A country physician untangles a web of deadly crime in Jacobean England.
Dr. Gabriel Taverner traveled the known world as a ship’s surgeon until an accident forced him to give up the sea. Now he’s bought a house in Devon, where he grew up, and set up his practice as a physician. His sister, Celia, comes for a visit while her husband, Jeromy Palfrey, is away on business to collect a shipment of Venetian silk for Nicolaus Quinlie, his employer. Quinlie, renowned for the quality of his goods, will provide silk for the coronation of James I, reminding Gabriel how his beautiful, vivacious sister looked in the blue-green silk of her wedding day. But the Celia who arrives is pale, anxious, and unusually short-tempered, and she doesn’t stay long. Gabriel puts his worry about her—and his dislike of her superficially charming husband—aside when the coroner, Theophilus Davey, calls him to a derelict riverside quay and a decomposing corpse stabbed through the heart. Gabriel’s own heart sinks when he realizes it’s Jeromy. At first he thinks his brother-in-law killed himself, but a closer look makes him realize the man was murdered. The local midwife saw a lurking man in a strange beaked mask near where Jeromy was killed. Gabriel later realizes it must have been a plague mask, meant to protect physicians from deadly miasmas. As he and Davey uncover more unsavory details about Jeromy, as well as documents linking Quinlie to two plague islands in Venice where the sick were left to die, more nefarious developments threaten Gabriel’s attempts to protect his beloved sister. Unfortunately, the lively buildup of suspense falters because Clare (The Night Wanderer, 2016, etc.) feels the need to include long flashbacks and explications informed more by 21st-century psychology than 17th-century history.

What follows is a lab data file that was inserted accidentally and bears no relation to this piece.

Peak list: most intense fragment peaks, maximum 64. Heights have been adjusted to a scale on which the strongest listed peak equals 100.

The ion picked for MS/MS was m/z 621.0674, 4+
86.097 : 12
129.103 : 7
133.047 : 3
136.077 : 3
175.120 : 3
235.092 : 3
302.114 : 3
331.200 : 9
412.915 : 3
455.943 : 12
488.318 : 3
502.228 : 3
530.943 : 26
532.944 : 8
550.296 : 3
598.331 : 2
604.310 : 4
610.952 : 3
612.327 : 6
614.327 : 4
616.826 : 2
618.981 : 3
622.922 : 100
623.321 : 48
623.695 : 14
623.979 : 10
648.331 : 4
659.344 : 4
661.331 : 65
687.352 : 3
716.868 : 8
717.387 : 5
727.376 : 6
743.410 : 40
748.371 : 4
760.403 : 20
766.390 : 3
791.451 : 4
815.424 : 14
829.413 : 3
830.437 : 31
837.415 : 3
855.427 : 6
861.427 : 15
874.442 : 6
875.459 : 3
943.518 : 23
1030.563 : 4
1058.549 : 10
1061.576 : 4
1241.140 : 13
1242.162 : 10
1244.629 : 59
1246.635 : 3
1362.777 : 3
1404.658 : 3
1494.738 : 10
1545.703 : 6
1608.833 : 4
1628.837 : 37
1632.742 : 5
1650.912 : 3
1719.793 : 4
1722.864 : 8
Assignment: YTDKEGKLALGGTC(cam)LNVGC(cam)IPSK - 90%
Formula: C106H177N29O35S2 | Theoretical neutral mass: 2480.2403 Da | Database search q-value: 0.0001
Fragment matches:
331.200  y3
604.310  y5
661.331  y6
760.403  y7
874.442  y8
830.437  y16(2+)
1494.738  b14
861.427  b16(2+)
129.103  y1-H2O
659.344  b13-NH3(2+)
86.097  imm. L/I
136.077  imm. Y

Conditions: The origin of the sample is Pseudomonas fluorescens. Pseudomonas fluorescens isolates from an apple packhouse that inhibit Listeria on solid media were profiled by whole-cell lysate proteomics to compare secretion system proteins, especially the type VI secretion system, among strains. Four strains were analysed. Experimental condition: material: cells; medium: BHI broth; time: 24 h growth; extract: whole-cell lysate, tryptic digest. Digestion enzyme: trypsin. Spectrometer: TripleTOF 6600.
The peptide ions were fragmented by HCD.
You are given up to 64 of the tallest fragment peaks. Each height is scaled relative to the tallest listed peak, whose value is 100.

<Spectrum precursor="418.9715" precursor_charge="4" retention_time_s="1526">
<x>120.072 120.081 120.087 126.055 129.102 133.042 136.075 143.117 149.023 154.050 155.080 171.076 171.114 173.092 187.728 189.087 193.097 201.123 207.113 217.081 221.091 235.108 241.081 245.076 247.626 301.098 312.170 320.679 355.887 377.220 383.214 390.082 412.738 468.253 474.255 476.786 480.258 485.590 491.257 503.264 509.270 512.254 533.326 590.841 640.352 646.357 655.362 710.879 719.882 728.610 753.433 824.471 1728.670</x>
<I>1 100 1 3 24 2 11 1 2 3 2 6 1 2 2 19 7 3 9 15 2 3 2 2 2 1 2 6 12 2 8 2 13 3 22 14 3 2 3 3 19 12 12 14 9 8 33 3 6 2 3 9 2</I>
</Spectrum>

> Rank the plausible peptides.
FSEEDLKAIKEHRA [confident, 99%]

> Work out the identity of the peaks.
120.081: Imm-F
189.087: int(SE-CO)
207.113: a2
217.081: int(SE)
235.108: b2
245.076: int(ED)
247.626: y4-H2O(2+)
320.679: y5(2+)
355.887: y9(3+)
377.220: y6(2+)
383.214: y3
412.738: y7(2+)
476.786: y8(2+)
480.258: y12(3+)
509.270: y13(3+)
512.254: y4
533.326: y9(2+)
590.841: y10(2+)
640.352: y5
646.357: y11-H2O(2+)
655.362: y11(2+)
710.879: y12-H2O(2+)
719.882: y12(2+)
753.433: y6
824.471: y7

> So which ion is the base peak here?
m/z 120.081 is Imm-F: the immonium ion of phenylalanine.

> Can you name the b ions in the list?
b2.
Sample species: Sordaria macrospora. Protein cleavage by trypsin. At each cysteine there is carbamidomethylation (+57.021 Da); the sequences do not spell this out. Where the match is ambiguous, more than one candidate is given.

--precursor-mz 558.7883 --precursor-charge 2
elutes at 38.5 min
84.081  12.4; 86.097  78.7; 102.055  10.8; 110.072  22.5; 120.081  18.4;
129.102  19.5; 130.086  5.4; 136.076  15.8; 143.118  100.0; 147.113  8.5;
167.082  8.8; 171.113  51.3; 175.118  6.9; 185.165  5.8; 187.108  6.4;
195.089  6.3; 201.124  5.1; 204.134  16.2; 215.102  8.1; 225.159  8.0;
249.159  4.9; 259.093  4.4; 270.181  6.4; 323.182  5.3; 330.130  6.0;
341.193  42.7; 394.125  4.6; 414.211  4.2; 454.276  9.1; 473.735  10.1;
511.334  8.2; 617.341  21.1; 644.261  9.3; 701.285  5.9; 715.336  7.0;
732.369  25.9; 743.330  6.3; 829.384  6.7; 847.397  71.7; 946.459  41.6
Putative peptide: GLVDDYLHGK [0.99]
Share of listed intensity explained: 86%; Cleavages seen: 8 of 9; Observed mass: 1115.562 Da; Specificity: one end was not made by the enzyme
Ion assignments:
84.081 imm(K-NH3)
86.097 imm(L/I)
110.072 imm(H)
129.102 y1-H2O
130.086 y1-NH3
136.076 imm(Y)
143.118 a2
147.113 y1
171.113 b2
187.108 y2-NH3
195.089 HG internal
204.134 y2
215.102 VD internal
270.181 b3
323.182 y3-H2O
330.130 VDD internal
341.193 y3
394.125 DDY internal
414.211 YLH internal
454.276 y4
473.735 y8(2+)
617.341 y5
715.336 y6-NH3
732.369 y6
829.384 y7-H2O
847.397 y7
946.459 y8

Although this series debut would have benefited from more showing and less telling, a thoughtful hero and a likable supporting cast make a promising beginning.